Jacob Warwick: So a lot of this is assessing where some of the gaps are or where they think they need to be, and sometimes it's unpacking the role that, again, they think they want. So let's say you're a VP of sales and you think you want to be a CRO. And you have this often glorified, this is what it's gonna look like, this is what it's gonna feel like. I'm gonna get this perception, respect. Some of it could be ego. So part of how I help is just actually laying out what the responsibilities are of that role, and if that sounds like something they're gonna love or they're gonna hate. And having been in those shoes, I can at least empathize somewhat there. But oftentimes it'll be connecting them with other clients that have done those things. And so creating mentorship and those to say, Hey, . Are you sure this is what you wanna do? And it may sound like I'm talking people out of that, but one of the things that I found is when somebody is unsure, but they have the skills, that's when they're most qualified, because they know how difficult the task ahead is. They understand the people's problem is difficult to manage. The managing of egos at a C-suite level. The influence that you need to have across each functionality. 'cause the reality is this, for a CRO to keep their job. . need a damn good marketer too. They need a damn good customer success leader. They need damn good operations happening. They need all these other functions to be in click so that when they're selling something, the experience follows through. The product delivers. All of these things need to be in sync, and so what a lot of folks don't realize is you could be the best damn sales leader, but if you don't expand your scope of influence to marketing and product and engineering and all these other factors, you'll lose your job in 18 months, period. And you'll say I hit the goals, but you still lost. And so a lot of folks just don't understand the nuances of what it means to lead at that particular level. And that much of it is no longer at your functional level of expertise, but it's all cross-functional and you have to learn and master other elements. And the trickiest piece there. And the biggest unknown is what types of people are in the room with you. What types of other personalities and egos and team dynamics do you need to work with? And that's why my career personally started accelerating and my clients' results started accelerating when they started concentrating on psychology and influence and how to communicate. It's like all these soft skills that they talk about. They say you need to have soft skills, but they don't tell you how to get 'em right. You just sometimes figure it out when you're older. Right now, there are a couple of resources to help you get there faster.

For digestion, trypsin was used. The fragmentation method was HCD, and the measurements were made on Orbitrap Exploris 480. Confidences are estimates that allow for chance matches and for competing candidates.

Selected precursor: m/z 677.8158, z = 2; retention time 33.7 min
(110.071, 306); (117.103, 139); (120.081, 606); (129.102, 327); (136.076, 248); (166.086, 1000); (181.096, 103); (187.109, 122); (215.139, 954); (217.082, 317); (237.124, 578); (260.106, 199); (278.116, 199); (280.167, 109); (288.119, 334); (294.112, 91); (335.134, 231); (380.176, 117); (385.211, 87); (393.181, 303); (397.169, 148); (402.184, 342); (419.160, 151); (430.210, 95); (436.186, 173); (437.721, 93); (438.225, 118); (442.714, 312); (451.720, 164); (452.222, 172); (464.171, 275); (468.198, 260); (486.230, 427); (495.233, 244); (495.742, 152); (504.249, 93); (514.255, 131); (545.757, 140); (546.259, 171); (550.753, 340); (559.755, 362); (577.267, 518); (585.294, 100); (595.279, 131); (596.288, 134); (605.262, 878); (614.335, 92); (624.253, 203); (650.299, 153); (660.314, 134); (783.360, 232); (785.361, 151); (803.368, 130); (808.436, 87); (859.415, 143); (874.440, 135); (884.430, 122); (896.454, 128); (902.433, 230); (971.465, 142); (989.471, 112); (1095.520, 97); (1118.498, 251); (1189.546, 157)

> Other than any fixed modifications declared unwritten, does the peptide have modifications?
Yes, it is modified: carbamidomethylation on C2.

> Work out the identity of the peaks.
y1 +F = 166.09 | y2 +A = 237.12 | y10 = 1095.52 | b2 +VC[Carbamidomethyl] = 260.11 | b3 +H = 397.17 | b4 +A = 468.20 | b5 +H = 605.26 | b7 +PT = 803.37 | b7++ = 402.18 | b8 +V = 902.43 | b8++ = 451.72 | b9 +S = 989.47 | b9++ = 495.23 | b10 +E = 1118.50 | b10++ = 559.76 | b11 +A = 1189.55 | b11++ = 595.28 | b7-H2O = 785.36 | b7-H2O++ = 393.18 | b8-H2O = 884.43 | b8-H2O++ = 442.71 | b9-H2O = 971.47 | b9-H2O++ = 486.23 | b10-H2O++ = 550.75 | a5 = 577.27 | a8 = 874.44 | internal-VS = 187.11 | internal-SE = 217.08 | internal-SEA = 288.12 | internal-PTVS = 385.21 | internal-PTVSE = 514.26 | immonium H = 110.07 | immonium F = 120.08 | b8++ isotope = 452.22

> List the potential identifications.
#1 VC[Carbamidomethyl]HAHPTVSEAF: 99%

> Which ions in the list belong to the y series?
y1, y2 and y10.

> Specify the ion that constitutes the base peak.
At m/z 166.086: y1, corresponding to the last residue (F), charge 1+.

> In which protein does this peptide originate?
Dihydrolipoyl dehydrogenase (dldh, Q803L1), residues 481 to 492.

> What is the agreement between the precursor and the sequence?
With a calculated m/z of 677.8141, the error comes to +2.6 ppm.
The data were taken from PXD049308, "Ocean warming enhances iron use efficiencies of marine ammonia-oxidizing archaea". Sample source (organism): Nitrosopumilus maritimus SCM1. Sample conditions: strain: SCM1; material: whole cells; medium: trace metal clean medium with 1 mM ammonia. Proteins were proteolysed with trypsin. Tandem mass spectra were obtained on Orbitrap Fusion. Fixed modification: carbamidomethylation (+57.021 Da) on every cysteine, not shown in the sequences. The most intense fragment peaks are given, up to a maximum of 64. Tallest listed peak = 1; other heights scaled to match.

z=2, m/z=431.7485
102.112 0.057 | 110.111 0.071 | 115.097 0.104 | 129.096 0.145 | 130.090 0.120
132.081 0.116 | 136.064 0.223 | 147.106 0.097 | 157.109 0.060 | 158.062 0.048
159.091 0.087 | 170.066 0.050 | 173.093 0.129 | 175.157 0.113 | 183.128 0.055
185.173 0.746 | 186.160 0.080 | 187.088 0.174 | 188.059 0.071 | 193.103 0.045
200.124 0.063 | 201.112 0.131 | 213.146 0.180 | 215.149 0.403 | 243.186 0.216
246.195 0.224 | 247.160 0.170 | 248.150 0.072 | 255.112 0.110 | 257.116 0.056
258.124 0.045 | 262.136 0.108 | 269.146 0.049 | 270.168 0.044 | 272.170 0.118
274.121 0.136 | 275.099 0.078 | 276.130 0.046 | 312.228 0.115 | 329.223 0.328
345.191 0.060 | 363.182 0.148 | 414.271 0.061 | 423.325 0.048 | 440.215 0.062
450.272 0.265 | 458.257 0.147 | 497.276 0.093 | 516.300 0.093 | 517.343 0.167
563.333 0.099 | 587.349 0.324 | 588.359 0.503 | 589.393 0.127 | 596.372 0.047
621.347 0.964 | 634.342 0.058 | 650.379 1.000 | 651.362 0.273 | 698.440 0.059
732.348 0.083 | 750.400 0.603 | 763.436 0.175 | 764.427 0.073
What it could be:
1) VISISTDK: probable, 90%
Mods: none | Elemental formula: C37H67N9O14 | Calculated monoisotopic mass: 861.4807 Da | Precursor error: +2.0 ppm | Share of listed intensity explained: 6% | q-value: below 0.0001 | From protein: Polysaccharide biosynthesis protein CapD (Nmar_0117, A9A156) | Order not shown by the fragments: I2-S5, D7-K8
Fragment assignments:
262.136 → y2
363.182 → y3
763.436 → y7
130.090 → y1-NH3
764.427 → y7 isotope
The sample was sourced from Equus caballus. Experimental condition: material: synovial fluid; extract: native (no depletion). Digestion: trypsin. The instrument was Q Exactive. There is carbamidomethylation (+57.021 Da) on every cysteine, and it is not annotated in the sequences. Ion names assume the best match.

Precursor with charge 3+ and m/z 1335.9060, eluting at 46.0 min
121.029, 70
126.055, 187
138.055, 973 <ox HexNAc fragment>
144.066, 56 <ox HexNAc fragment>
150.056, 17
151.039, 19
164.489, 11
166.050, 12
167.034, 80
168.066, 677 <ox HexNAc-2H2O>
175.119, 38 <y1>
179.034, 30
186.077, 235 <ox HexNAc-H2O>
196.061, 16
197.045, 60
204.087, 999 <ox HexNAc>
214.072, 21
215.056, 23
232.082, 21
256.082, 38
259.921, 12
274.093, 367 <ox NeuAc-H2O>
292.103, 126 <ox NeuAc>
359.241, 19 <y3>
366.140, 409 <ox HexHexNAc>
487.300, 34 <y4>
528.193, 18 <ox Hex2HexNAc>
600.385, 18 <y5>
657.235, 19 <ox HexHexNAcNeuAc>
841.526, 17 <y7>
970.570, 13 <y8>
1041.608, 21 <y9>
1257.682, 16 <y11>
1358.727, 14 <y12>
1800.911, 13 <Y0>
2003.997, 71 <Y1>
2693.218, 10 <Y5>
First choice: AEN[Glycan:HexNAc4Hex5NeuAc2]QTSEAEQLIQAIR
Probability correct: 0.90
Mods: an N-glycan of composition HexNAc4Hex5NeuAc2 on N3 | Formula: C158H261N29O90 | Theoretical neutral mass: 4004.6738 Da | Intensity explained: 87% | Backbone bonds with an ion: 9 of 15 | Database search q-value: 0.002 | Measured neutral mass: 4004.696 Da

Steven Morell: So let me ask you before we get to the next question. Did I get that right? That the people who engage with you, you, pair them up with mentors or you're offered to to pair them up with mentors and provide a peer-to-peer network for them?